Anna Morandi began as an assistant to her husband, and became his equal. He died unexpectedly and she took over the business. It seems he may have been of a choleric disposition, and even when he was alive, she was the public face of their endeavors. She was a skilled anatomist; her expertise made her able confidently to demonstrate, for instance, that there were two posterior muscles attaching to the external ear, not three as the master of ear anatomy, Valsalva, had proposed. Her descriptions of anatomy were purely materialist and unmarred by her more famous predecessors and contemporaries who insisted on reminding their readers of the anatomical "signs of Almighty God" or how bodily intricacies show "His marvelous wisdom."  

 

Her models were just as good as her husband''s. Those making the Grand Tour would stop in for anatomical demonstrations, and she taught anatomy classes to those pursuing a medical career and to amateurs who just wanted the best offered in this branch of science. Byron visited on his tour, and was amazed to see "an anatomical gallery - where there is a deal of waxwork - in which the parts of shame of both sexes are exhibited to the life - all made and molded by a ''female'' professor..."  

 

Indeed, the anatomy of the male was an area of her especial expertise (unfortunately, most of her models relating to it are now gone), and Messbarger reflects on this woman as a master anatomist herself compared to the more traditional female role, "the docile anatomical object of discovery, the vacant-eyed cadaver at the center of the thronging theater, splayed and rent by the master anatomist." 

 

Anna Morandi was famous, and she received commissions from royalty such as Catherine the Great. Bologna valued her as showing how a woman might be part of the local renaissance and enlightenment; indeed, there was a tradition of "learned women" within Bologna. However, she still had much prejudice to overcome, some of it surprising to our way of thinking. For instance, anyone who regards her career can tell that she was part of the anatomical scientific effort, but her contemporaries would have regarded her at the lower level of artisan, providing her exceptional instruments to science but not being a scientist herself. She had financial struggles after the death of her husband, and was denied by the elite of Bologna a fair stipend for her services to the community or a position in an educational institution.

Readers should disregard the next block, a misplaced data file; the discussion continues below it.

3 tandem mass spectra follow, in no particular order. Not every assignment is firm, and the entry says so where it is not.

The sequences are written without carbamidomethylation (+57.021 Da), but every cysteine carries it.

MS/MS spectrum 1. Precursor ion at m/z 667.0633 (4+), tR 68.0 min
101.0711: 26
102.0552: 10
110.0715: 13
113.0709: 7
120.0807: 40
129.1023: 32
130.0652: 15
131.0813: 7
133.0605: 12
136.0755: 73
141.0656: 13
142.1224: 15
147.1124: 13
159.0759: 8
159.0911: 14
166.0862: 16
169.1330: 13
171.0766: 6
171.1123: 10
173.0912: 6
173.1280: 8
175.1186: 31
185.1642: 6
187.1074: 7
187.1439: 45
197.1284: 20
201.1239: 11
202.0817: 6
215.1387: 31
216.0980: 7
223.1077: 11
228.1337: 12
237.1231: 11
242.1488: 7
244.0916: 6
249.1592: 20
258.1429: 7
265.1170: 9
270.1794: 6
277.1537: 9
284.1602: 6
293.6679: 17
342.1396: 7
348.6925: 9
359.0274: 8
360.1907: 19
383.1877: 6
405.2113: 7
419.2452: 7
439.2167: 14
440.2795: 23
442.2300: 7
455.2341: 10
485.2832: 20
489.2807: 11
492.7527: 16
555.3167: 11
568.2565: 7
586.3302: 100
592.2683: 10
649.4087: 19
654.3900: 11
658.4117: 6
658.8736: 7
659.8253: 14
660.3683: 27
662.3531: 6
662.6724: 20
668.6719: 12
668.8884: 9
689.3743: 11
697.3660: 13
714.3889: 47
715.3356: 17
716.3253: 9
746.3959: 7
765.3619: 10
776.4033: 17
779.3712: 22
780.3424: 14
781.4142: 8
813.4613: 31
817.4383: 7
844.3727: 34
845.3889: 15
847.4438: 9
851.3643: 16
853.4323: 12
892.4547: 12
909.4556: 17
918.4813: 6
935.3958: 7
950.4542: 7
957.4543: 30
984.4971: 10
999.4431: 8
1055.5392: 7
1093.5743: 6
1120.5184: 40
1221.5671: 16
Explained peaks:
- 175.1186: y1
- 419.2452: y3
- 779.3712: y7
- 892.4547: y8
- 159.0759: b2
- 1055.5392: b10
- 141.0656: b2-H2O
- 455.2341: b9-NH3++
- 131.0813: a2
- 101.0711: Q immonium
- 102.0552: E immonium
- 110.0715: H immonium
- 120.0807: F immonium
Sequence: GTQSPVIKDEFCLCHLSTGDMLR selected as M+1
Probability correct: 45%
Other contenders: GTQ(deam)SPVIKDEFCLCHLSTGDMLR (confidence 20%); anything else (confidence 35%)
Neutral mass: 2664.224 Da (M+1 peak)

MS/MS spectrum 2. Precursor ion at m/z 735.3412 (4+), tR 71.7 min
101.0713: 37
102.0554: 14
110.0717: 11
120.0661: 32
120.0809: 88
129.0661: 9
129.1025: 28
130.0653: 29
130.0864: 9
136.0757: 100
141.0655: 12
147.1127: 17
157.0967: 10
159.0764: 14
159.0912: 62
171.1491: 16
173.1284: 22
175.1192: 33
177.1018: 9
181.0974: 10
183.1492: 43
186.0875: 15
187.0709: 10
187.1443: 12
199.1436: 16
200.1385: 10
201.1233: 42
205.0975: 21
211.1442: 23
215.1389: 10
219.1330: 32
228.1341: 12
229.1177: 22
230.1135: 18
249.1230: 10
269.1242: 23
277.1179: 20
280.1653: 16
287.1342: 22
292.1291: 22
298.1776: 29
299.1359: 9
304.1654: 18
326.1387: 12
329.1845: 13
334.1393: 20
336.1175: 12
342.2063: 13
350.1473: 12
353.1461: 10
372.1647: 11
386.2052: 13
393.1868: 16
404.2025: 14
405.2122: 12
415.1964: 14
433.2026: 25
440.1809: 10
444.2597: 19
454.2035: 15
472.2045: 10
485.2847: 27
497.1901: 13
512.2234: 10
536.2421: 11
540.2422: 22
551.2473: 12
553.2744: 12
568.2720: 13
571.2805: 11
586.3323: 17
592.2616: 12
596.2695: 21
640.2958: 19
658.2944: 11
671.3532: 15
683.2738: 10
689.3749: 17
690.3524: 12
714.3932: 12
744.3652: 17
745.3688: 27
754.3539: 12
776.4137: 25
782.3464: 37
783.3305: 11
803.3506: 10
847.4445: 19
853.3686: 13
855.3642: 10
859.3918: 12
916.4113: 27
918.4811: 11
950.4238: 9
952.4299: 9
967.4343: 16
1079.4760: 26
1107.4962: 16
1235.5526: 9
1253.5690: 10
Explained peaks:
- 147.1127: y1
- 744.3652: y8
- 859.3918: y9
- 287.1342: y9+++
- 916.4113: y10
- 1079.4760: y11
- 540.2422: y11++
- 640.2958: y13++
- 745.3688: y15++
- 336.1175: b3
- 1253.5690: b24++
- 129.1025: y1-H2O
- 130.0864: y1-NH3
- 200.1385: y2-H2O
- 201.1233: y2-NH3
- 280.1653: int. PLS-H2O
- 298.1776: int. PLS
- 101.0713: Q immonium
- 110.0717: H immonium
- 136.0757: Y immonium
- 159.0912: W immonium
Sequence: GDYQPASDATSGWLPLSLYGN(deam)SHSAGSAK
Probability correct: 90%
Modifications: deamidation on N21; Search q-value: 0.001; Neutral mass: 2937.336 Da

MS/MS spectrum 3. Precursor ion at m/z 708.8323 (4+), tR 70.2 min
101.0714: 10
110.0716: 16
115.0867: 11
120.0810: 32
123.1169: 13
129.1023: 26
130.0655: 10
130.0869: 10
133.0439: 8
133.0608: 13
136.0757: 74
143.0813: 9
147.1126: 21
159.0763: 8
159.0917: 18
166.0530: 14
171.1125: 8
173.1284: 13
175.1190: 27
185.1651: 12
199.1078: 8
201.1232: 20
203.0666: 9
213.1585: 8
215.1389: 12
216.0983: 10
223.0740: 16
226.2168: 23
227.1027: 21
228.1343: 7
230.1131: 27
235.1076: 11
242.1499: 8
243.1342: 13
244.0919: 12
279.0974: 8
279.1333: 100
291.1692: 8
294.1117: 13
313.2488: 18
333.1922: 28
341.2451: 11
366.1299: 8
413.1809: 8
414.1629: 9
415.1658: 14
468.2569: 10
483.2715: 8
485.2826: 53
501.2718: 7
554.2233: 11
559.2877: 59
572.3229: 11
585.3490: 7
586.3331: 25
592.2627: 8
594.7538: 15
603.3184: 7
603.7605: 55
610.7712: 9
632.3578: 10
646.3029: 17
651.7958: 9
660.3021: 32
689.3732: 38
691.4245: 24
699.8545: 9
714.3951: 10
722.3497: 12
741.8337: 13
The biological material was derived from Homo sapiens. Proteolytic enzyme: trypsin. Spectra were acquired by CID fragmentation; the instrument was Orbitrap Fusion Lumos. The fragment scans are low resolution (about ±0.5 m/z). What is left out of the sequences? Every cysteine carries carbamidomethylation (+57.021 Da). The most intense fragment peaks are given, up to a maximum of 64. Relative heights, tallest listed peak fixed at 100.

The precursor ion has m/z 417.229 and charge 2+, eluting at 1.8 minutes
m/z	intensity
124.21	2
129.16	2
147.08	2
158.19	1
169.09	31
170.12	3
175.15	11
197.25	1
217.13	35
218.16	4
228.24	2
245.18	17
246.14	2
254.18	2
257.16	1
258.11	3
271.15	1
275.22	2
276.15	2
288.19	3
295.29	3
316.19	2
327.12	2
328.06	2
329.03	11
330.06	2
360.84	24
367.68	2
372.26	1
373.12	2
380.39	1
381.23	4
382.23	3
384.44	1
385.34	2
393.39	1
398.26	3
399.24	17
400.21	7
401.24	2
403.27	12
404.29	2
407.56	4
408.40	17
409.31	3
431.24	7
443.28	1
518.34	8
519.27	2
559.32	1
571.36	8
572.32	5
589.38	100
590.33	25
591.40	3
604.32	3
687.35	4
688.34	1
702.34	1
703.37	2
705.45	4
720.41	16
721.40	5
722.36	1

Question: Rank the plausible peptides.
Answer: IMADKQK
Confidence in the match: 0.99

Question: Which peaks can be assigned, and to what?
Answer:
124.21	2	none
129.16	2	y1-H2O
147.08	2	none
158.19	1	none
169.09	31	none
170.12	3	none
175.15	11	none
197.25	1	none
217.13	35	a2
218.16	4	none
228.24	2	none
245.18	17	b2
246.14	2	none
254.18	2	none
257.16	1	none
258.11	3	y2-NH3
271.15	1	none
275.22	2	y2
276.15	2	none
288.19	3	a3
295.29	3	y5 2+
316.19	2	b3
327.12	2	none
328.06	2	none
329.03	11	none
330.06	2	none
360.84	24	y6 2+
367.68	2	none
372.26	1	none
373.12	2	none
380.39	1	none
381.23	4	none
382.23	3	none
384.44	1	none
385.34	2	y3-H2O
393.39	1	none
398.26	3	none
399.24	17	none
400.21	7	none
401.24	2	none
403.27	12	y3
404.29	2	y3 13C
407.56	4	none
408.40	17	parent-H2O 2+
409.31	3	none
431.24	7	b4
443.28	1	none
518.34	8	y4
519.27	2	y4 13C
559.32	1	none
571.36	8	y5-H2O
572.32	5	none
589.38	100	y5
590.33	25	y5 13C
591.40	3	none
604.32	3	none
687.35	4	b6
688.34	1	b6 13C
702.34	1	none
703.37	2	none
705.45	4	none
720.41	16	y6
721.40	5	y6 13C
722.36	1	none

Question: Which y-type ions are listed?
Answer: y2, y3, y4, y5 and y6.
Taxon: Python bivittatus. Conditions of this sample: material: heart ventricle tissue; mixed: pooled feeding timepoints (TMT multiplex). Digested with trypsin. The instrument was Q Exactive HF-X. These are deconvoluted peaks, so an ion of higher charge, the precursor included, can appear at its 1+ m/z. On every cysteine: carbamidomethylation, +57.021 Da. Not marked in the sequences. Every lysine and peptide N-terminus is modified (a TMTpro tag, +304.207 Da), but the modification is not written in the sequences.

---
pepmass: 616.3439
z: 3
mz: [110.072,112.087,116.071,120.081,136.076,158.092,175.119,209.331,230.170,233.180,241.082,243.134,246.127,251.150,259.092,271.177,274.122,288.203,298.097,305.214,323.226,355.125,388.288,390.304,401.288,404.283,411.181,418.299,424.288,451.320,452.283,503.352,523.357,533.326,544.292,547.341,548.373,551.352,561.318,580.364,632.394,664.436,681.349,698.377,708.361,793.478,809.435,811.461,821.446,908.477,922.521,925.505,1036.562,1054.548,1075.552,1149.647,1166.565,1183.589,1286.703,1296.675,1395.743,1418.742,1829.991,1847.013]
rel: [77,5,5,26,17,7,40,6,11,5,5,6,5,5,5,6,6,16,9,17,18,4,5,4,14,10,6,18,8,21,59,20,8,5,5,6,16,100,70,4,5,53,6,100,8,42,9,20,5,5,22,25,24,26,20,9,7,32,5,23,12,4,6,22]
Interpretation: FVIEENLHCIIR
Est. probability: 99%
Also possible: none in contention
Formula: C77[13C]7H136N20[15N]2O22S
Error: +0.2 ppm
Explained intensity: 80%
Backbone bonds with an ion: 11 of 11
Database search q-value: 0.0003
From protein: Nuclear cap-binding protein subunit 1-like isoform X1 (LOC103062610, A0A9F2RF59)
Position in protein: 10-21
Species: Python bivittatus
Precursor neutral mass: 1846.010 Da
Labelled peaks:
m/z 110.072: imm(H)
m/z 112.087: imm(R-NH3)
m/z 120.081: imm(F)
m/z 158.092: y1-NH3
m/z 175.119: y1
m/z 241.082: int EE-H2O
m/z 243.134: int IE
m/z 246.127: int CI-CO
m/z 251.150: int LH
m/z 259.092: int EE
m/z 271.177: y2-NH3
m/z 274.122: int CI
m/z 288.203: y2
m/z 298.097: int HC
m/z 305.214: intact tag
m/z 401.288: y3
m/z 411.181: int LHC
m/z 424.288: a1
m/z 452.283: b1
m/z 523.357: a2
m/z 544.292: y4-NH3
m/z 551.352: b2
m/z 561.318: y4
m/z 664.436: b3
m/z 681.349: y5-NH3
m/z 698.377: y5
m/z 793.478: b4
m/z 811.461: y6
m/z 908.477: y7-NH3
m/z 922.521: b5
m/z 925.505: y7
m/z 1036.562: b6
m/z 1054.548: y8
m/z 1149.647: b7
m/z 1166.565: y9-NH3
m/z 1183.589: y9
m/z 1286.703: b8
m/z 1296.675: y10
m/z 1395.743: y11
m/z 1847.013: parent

Two and a half centuries after her death, her vibrant models can be found in many collections, but most shown in the amazing photographs here are at the University of Bologna. Anna Morandi could not find a position at the university, but her sculptures remain, strange and detailed and beautiful, illustrating the complex cosmos that all of us carry about with us every day without thinking. Anna Morandi had a new way to bring to light those hidden regions; Messbarger''s handsome book brings to light a previously hidden scientific personality. 

 

 

Rob Hardy is a local psychiatrist who reviews books for a hobby. His e-mail address is robhardy@earthlink.net.